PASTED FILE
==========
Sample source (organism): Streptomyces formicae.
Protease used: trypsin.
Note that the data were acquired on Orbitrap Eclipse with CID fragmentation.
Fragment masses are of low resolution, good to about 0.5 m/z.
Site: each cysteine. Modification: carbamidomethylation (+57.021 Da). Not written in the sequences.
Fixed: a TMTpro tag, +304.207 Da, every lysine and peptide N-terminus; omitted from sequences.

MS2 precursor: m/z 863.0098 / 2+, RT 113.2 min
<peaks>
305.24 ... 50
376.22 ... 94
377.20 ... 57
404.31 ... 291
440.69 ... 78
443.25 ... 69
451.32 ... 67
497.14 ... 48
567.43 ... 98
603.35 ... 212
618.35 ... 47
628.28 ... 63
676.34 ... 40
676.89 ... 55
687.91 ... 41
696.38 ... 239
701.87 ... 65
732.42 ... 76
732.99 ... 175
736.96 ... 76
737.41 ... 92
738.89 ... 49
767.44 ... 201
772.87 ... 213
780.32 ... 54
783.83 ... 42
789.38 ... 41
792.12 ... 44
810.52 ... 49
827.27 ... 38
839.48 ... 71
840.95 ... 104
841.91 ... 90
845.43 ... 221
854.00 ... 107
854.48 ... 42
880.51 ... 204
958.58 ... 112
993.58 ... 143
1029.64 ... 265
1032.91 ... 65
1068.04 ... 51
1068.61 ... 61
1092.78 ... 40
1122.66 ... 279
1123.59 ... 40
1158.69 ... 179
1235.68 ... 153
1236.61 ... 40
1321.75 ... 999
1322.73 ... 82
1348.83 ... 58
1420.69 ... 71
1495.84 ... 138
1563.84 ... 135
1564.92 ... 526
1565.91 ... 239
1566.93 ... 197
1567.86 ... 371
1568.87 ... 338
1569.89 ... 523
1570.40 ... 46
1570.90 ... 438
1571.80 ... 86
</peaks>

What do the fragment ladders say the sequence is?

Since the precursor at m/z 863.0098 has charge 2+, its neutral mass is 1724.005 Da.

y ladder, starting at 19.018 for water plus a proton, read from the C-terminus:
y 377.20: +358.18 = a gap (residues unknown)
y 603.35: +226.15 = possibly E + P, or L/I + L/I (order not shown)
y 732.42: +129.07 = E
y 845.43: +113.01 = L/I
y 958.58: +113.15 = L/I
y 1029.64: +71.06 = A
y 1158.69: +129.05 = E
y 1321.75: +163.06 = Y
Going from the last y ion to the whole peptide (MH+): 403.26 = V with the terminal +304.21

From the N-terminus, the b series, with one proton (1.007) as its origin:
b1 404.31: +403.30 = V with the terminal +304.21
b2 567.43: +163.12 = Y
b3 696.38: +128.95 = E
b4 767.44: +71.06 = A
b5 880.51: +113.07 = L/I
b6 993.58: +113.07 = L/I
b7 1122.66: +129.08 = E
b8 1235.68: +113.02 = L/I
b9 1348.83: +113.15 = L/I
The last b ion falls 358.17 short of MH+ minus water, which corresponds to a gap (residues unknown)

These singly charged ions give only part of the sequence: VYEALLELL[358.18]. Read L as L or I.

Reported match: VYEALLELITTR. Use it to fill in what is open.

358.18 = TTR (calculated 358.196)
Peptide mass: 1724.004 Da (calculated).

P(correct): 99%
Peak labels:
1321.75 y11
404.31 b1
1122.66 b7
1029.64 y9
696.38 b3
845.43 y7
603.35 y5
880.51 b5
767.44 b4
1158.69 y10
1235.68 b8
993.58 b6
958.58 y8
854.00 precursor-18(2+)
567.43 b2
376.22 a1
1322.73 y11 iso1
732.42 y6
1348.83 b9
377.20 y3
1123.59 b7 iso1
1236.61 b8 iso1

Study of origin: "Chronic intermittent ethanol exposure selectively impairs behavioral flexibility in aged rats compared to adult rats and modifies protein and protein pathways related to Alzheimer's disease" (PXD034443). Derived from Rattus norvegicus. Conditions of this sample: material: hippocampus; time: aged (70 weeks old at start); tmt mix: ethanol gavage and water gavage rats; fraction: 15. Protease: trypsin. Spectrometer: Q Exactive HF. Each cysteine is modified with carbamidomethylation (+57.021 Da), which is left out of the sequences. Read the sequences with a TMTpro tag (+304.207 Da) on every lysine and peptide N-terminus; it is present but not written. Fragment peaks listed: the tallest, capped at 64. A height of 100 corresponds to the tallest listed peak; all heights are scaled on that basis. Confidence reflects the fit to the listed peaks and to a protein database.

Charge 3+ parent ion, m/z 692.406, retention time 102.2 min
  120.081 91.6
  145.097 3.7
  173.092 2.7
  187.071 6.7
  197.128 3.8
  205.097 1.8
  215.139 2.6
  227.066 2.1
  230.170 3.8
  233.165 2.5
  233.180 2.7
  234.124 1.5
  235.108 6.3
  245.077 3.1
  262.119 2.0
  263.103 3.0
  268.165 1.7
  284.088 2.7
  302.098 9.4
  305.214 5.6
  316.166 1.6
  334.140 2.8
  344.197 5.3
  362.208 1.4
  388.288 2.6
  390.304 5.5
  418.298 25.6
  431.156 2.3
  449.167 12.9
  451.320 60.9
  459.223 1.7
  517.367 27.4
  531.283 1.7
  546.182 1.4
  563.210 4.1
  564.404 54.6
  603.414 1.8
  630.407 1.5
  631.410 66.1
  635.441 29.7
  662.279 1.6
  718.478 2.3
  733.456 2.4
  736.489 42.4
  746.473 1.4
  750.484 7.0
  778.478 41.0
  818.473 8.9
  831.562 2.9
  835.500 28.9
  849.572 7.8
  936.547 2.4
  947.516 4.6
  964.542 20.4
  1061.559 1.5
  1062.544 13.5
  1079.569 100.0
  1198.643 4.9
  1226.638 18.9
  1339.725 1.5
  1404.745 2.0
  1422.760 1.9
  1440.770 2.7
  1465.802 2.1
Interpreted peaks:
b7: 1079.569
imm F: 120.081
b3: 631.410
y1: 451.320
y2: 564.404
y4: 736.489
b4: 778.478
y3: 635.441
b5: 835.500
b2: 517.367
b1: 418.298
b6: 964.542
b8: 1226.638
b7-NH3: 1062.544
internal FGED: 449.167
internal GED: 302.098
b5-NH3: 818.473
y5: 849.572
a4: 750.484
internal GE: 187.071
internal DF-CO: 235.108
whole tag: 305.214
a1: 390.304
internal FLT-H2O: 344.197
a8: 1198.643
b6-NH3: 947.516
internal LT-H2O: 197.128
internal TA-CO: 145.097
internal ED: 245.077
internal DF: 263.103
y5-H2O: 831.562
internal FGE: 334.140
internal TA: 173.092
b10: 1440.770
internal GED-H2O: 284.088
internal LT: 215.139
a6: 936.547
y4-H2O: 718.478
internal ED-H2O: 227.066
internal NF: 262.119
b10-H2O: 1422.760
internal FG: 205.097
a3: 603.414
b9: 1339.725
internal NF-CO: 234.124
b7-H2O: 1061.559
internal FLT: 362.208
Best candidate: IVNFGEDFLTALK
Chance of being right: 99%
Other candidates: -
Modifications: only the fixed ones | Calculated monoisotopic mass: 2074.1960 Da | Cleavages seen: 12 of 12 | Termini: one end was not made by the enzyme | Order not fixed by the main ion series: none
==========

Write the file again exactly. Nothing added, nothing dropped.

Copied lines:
Sample source (organism): Streptomyces formicae.
Protease used: trypsin.
Note that the data were acquired on Orbitrap Eclipse with CID fragmentation.
Fragment masses are of low resolution, good to about 0.5 m/z.
Site: each cysteine. Modification: carbamidomethylation (+57.021 Da). Not written in the sequences.
Fixed: a TMTpro tag, +304.207 Da, every lysine and peptide N-terminus; omitted from sequences.

MS2 precursor: m/z 863.0098 / 2+, RT 113.2 min
<peaks>
305.24 ... 50
376.22 ... 94
377.20 ... 57
404.31 ... 291
440.69 ... 78
443.25 ... 69
451.32 ... 67
497.14 ... 48
567.43 ... 98
603.35 ... 212
618.35 ... 47
628.28 ... 63
676.34 ... 40
676.89 ... 55
687.91 ... 41
696.38 ... 239
701.87 ... 65
732.42 ... 76
732.99 ... 175
736.96 ... 76
737.41 ... 92
738.89 ... 49
767.44 ... 201
772.87 ... 213
780.32 ... 54
783.83 ... 42
789.38 ... 41
792.12 ... 44
810.52 ... 49
827.27 ... 38
839.48 ... 71
840.95 ... 104
841.91 ... 90
845.43 ... 221
854.00 ... 107
854.48 ... 42
880.51 ... 204
958.58 ... 112
993.58 ... 143
1029.64 ... 265
1032.91 ... 65
1068.04 ... 51
1068.61 ... 61
1092.78 ... 40
1122.66 ... 279
1123.59 ... 40
1158.69 ... 179
1235.68 ... 153
1236.61 ... 40
1321.75 ... 999
1322.73 ... 82
1348.83 ... 58
1420.69 ... 71
1495.84 ... 138
1563.84 ... 135
1564.92 ... 526
1565.91 ... 239
1566.93 ... 197
1567.86 ... 371
1568.87 ... 338
1569.89 ... 523
1570.40 ... 46
1570.90 ... 438
1571.80 ... 86
</peaks>

What do the fragment ladders say the sequence is?

Since the precursor at m/z 863.0098 has charge 2+, its neutral mass is 1724.005 Da.

y ladder, starting at 19.018 for water plus a proton, read from the C-terminus:
y 377.20: +358.18 = a gap (residues unknown)
y 603.35: +226.15 = possibly E + P, or L/I + L/I (order not shown)
y 732.42: +129.07 = E
y 845.43: +113.01 = L/I
y 958.58: +113.15 = L/I
y 1029.64: +71.06 = A
y 1158.69: +129.05 = E
y 1321.75: +163.06 = Y
Going from the last y ion to the whole peptide (MH+): 403.26 = V with the terminal +304.21

From the N-terminus, the b series, with one proton (1.007) as its origin:
b1 404.31: +403.30 = V with the terminal +304.21
b2 567.43: +163.12 = Y
b3 696.38: +128.95 = E
b4 767.44: +71.06 = A
b5 880.51: +113.07 = L/I
b6 993.58: +113.07 = L/I
b7 1122.66: +129.08 = E
b8 1235.68: +113.02 = L/I
b9 1348.83: +113.15 = L/I
The last b ion falls 358.17 short of MH+ minus water, which corresponds to a gap (residues unknown)

These singly charged ions give only part of the sequence: VYEALLELL[358.18]. Read L as L or I.

Reported match: VYEALLELITTR. Use it to fill in what is open.

358.18 = TTR (calculated 358.196)
Peptide mass: 1724.004 Da (calculated).

P(correct): 99%
Peak labels:
1321.75 y11
404.31 b1
1122.66 b7
1029.64 y9
696.38 b3
845.43 y7
603.35 y5
880.51 b5
767.44 b4
1158.69 y10
1235.68 b8
993.58 b6
958.58 y8
854.00 precursor-18(2+)
567.43 b2
376.22 a1
1322.73 y11 iso1
732.42 y6
1348.83 b9
377.20 y3
1123.59 b7 iso1
1236.61 b8 iso1

Study of origin: "Chronic intermittent ethanol exposure selectively impairs behavioral flexibility in aged rats compared to adult rats and modifies protein and protein pathways related to Alzheimer's disease" (PXD034443). Derived from Rattus norvegicus. Conditions of this sample: material: hippocampus; time: aged (70 weeks old at start); tmt mix: ethanol gavage and water gavage rats; fraction: 15. Protease: trypsin. Spectrometer: Q Exactive HF. Each cysteine is modified with carbamidomethylation (+57.021 Da), which is left out of the sequences. Read the sequences with a TMTpro tag (+304.207 Da) on every lysine and peptide N-terminus; it is present but not written. Fragment peaks listed: the tallest, capped at 64. A height of 100 corresponds to the tallest listed peak; all heights are scaled on that basis. Confidence reflects the fit to the listed peaks and to a protein database.

Charge 3+ parent ion, m/z 692.406, retention time 102.2 min
  120.081 91.6
  145.097 3.7
  173.092 2.7
  187.071 6.7
  197.128 3.8
  205.097 1.8
  215.139 2.6
  227.066 2.1
  230.170 3.8
  233.165 2.5
  233.180 2.7
  234.124 1.5
  235.108 6.3
  245.077 3.1
  262.119 2.0
  263.103 3.0
  268.165 1.7
  284.088 2.7
  302.098 9.4
  305.214 5.6
  316.166 1.6
  334.140 2.8
  344.197 5.3
  362.208 1.4
  388.288 2.6
  390.304 5.5
  418.298 25.6
  431.156 2.3
  449.167 12.9
  451.320 60.9
  459.223 1.7
  517.367 27.4
  531.283 1.7
  546.182 1.4
  563.210 4.1
  564.404 54.6
  603.414 1.8
  630.407 1.5
  631.410 66.1
  635.441 29.7
  662.279 1.6
  718.478 2.3
  733.456 2.4
  736.489 42.4
  746.473 1.4
  750.484 7.0
  778.478 41.0
  818.473 8.9
  831.562 2.9
  835.500 28.9
  849.572 7.8
  936.547 2.4
  947.516 4.6
  964.542 20.4
  1061.559 1.5
  1062.544 13.5
  1079.569 100.0
  1198.643 4.9
  1226.638 18.9
  1339.725 1.5
  1404.745 2.0
  1422.760 1.9
  1440.770 2.7
  1465.802 2.1
Interpreted peaks:
b7: 1079.569
imm F: 120.081
b3: 631.410
y1: 451.320
y2: 564.404
y4: 736.489
b4: 778.478
y3: 635.441
b5: 835.500
b2: 517.367
b1: 418.298
b6: 964.542
b8: 1226.638
b7-NH3: 1062.544
internal FGED: 449.167
internal GED: 302.098
b5-NH3: 818.473
y5: 849.572
a4: 750.484
internal GE: 187.071
internal DF-CO: 235.108
whole tag: 305.214
a1: 390.304
internal FLT-H2O: 344.197
a8: 1198.643
b6-NH3: 947.516
internal LT-H2O: 197.128
internal TA-CO: 145.097
internal ED: 245.077
internal DF: 263.103
y5-H2O: 831.562
internal FGE: 334.140
internal TA: 173.092
b10: 1440.770
internal GED-H2O: 284.088
internal LT: 215.139
a6: 936.547
y4-H2O: 718.478
internal ED-H2O: 227.066
internal NF: 262.119
b10-H2O: 1422.760
internal FG: 205.097
a3: 603.414
b9: 1339.725
internal NF-CO: 234.124
b7-H2O: 1061.559
internal FLT: 362.208
Best candidate: IVNFGEDFLTALK
Chance of being right: 99%
Other candidates: -
Modifications: only the fixed ones | Calculated monoisotopic mass: 2074.1960 Da | Cleavages seen: 12 of 12 | Termini: one end was not made by the enzyme | Order not fixed by the main ion series: none